The quest for two-dimensional (2D) materials, starting with graphene in 2004, remains strong. While graphene retains the title of strongest solid, intense research has shown that it is not suited for every use. For example, turning off the current flowing through graphene transistors has proven quite a challenge. Moreover, high-quality graphene lacks pores, which prevents it from achieving certain applications.
By contrast, it is possible to change pore sizes in other 2D materials simply by stretching them. This enables one to control the permeability of 2D membranes to various gases, liquids, and ions mechanically. This effect could, for example, be used to desalinate water or separate gases. Single layers of COF-1 are an example of a porous 2D material, belonging to the Covalent Organic Framework family of organic solids.
In a recent publication, authors from Texas and Brazil found another trick that can be played in this material: elongate COF-1 enough, and its adhesion goes down. The reported results were obtained by combining classical and quantum computer simulations.
The interplay between strain and adhesion in COF-1 stems from structural changes caused by the external tension. Before explaining this effect, however, it is important to recall some key attributes. First, note that pulling a solid along one direction often causes it to contract in transverse directions, as seen when one stretches a rubber band. Second, notice in figure 1a that the atomic structure of COF-1 is rather peculiar, being composed of large porous rings that, in turn, are comprised of smaller rings linked by single bonds.
This information can be used to qualitatively understand the response of COF-1 to mechanical deformation. When strain is low, the material easily shrinks laterally through pore size reduction. However, pore reduction eventually brings atoms into contact, leading to repulsion, which hampers lateral contraction. For even larger strain values, it is possible to limit repulsion while allowing for lateral contraction by partially displacing atoms outside of the initial plane, through ring rotations. Indeed, if the external strain is greater than 15%, the optimized COF-1 structure is non-planar, see figure 1b.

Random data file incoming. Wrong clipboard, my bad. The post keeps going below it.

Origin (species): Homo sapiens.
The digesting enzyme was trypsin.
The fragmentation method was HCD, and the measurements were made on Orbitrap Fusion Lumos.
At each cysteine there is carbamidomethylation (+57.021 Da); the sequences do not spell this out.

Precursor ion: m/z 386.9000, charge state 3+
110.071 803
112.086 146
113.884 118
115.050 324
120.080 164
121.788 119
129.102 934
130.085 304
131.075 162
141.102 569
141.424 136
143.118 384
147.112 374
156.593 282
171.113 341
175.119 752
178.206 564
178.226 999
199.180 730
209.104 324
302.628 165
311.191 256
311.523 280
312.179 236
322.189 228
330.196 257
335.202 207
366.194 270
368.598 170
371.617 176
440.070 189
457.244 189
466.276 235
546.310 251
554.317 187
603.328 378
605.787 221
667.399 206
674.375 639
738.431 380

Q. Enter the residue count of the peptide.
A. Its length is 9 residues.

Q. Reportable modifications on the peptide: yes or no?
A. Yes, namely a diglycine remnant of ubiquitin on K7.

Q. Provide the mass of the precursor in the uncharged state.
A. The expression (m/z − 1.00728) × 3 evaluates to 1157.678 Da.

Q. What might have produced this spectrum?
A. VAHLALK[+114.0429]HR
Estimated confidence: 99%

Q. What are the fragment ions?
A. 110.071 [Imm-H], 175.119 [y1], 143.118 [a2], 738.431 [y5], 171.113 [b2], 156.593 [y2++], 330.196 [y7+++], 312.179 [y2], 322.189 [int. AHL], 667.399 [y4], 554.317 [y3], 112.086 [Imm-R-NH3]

Finally, recall that the attraction between COF-1 and other materials arises from non-bonded interactions at their interface, and so adhesion increases with contact area. At large strain values, the rugged non-planar structure of COF-1 hinders contact with other materials, reducing adhesion – see figure 1c. One important trait of this structural change is that it preserves all chemical bonds. Hence, removing tension restores COF-1 to its planar form.
To illustrate a possible use for the strain-controlled adhesion, the authors reported additional classical molecular dynamics simulations, where they used the effect to move a piece of graphene. In these lower accuracy calculations, adhesion increased with strain instead of decreasing (as in the more precise computations). Still, the concept should work as long as adhesion changes with elongation. The movie below condenses the molecular dynamics results.
The above trajectory illustrates the possibility of moving 2D materials via the mechanical control of adhesion. In the macroscale, mechanical stimuli are often used to move small objects as well – think of tweezers. In this sense, single layers of COF-1 act as nanoscale tweezers, picking up and dropping off atomically thin solids through selective strain application.
These findings are described in the article entitled Prediction of strain-controlled adhesion in a single-layer covalent organic framework, recently published in the journal Carbon.